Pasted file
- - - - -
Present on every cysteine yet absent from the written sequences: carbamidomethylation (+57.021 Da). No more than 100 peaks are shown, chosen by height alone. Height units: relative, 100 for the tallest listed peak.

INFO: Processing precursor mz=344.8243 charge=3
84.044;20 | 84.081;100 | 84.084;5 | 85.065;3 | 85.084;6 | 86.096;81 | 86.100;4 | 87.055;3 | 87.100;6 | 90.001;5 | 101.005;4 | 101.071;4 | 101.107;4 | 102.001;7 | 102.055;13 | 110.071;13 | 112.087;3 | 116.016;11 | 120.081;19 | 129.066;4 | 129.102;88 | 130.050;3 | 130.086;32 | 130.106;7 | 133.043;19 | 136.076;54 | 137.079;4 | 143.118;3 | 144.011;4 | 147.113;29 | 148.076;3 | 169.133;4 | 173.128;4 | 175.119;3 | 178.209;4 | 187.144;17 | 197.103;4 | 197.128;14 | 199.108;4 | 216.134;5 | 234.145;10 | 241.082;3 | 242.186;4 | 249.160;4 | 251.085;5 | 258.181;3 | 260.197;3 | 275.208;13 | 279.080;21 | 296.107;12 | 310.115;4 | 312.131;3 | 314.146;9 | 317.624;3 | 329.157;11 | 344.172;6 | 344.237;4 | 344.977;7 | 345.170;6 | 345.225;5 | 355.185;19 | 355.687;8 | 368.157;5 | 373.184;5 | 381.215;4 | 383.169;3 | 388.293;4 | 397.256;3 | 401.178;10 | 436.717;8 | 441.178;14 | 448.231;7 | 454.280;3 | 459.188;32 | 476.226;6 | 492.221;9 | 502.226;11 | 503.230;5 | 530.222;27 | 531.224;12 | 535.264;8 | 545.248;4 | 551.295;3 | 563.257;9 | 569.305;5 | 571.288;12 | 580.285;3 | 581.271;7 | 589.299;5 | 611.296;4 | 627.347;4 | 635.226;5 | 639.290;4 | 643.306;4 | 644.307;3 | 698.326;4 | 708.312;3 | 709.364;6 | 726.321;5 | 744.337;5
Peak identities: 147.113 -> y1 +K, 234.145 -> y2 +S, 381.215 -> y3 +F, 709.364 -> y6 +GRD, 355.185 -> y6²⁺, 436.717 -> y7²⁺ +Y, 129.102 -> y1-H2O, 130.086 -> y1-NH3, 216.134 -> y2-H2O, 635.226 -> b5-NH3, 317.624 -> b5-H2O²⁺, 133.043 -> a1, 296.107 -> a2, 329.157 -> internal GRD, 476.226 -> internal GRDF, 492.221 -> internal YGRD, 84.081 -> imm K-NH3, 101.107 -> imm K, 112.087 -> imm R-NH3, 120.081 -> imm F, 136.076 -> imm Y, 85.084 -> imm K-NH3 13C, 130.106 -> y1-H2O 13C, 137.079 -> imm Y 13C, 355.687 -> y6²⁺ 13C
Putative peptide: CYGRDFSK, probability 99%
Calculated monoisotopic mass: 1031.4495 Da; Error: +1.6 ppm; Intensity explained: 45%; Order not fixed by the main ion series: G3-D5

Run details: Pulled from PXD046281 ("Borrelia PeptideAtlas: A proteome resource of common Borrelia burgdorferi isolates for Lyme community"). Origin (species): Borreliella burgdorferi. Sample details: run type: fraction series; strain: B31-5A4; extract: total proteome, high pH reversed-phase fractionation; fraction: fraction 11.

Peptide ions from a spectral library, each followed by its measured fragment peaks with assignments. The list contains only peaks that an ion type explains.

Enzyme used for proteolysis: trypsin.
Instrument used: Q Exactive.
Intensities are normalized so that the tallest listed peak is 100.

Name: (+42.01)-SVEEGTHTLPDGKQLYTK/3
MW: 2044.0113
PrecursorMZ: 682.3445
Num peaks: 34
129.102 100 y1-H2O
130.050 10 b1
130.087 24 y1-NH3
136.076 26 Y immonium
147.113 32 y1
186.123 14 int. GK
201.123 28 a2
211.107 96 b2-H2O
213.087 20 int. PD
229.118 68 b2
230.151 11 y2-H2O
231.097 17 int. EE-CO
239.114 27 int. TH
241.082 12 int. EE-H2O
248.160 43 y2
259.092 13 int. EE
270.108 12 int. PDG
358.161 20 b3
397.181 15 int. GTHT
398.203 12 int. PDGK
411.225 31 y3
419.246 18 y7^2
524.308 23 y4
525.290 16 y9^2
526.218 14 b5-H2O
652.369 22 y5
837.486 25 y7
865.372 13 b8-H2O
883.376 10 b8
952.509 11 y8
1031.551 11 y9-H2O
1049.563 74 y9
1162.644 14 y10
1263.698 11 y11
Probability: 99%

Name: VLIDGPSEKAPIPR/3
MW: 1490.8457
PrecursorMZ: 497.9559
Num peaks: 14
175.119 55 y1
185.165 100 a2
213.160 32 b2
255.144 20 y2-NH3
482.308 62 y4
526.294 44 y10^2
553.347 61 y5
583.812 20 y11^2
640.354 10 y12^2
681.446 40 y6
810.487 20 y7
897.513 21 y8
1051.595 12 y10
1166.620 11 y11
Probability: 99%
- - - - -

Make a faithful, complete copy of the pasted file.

Present on every cysteine yet absent from the written sequences: carbamidomethylation (+57.021 Da). No more than 100 peaks are shown, chosen by height alone. Height units: relative, 100 for the tallest listed peak.

INFO: Processing precursor mz=344.8243 charge=3
84.044;20 | 84.081;100 | 84.084;5 | 85.065;3 | 85.084;6 | 86.096;81 | 86.100;4 | 87.055;3 | 87.100;6 | 90.001;5 | 101.005;4 | 101.071;4 | 101.107;4 | 102.001;7 | 102.055;13 | 110.071;13 | 112.087;3 | 116.016;11 | 120.081;19 | 129.066;4 | 129.102;88 | 130.050;3 | 130.086;32 | 130.106;7 | 133.043;19 | 136.076;54 | 137.079;4 | 143.118;3 | 144.011;4 | 147.113;29 | 148.076;3 | 169.133;4 | 173.128;4 | 175.119;3 | 178.209;4 | 187.144;17 | 197.103;4 | 197.128;14 | 199.108;4 | 216.134;5 | 234.145;10 | 241.082;3 | 242.186;4 | 249.160;4 | 251.085;5 | 258.181;3 | 260.197;3 | 275.208;13 | 279.080;21 | 296.107;12 | 310.115;4 | 312.131;3 | 314.146;9 | 317.624;3 | 329.157;11 | 344.172;6 | 344.237;4 | 344.977;7 | 345.170;6 | 345.225;5 | 355.185;19 | 355.687;8 | 368.157;5 | 373.184;5 | 381.215;4 | 383.169;3 | 388.293;4 | 397.256;3 | 401.178;10 | 436.717;8 | 441.178;14 | 448.231;7 | 454.280;3 | 459.188;32 | 476.226;6 | 492.221;9 | 502.226;11 | 503.230;5 | 530.222;27 | 531.224;12 | 535.264;8 | 545.248;4 | 551.295;3 | 563.257;9 | 569.305;5 | 571.288;12 | 580.285;3 | 581.271;7 | 589.299;5 | 611.296;4 | 627.347;4 | 635.226;5 | 639.290;4 | 643.306;4 | 644.307;3 | 698.326;4 | 708.312;3 | 709.364;6 | 726.321;5 | 744.337;5
Peak identities: 147.113 -> y1 +K, 234.145 -> y2 +S, 381.215 -> y3 +F, 709.364 -> y6 +GRD, 355.185 -> y6²⁺, 436.717 -> y7²⁺ +Y, 129.102 -> y1-H2O, 130.086 -> y1-NH3, 216.134 -> y2-H2O, 635.226 -> b5-NH3, 317.624 -> b5-H2O²⁺, 133.043 -> a1, 296.107 -> a2, 329.157 -> internal GRD, 476.226 -> internal GRDF, 492.221 -> internal YGRD, 84.081 -> imm K-NH3, 101.107 -> imm K, 112.087 -> imm R-NH3, 120.081 -> imm F, 136.076 -> imm Y, 85.084 -> imm K-NH3 13C, 130.106 -> y1-H2O 13C, 137.079 -> imm Y 13C, 355.687 -> y6²⁺ 13C
Putative peptide: CYGRDFSK, probability 99%
Calculated monoisotopic mass: 1031.4495 Da; Error: +1.6 ppm; Intensity explained: 45%; Order not fixed by the main ion series: G3-D5

Run details: Pulled from PXD046281 ("Borrelia PeptideAtlas: A proteome resource of common Borrelia burgdorferi isolates for Lyme community"). Origin (species): Borreliella burgdorferi. Sample details: run type: fraction series; strain: B31-5A4; extract: total proteome, high pH reversed-phase fractionation; fraction: fraction 11.

Peptide ions from a spectral library, each followed by its measured fragment peaks with assignments. The list contains only peaks that an ion type explains.

Enzyme used for proteolysis: trypsin.
Instrument used: Q Exactive.
Intensities are normalized so that the tallest listed peak is 100.

Name: (+42.01)-SVEEGTHTLPDGKQLYTK/3
MW: 2044.0113
PrecursorMZ: 682.3445
Num peaks: 34
129.102 100 y1-H2O
130.050 10 b1
130.087 24 y1-NH3
136.076 26 Y immonium
147.113 32 y1
186.123 14 int. GK
201.123 28 a2
211.107 96 b2-H2O
213.087 20 int. PD
229.118 68 b2
230.151 11 y2-H2O
231.097 17 int. EE-CO
239.114 27 int. TH
241.082 12 int. EE-H2O
248.160 43 y2
259.092 13 int. EE
270.108 12 int. PDG
358.161 20 b3
397.181 15 int. GTHT
398.203 12 int. PDGK
411.225 31 y3
419.246 18 y7^2
524.308 23 y4
525.290 16 y9^2
526.218 14 b5-H2O
652.369 22 y5
837.486 25 y7
865.372 13 b8-H2O
883.376 10 b8
952.509 11 y8
1031.551 11 y9-H2O
1049.563 74 y9
1162.644 14 y10
1263.698 11 y11
Probability: 99%

Name: VLIDGPSEKAPIPR/3
MW: 1490.8457
PrecursorMZ: 497.9559
Num peaks: 14
175.119 55 y1
185.165 100 a2
213.160 32 b2
255.144 20 y2-NH3
482.308 62 y4
526.294 44 y10^2
553.347 61 y5
583.812 20 y11^2
640.354 10 y12^2
681.446 40 y6
810.487 20 y7
897.513 21 y8
1051.595 12 y10
1166.620 11 y11
Probability: 99%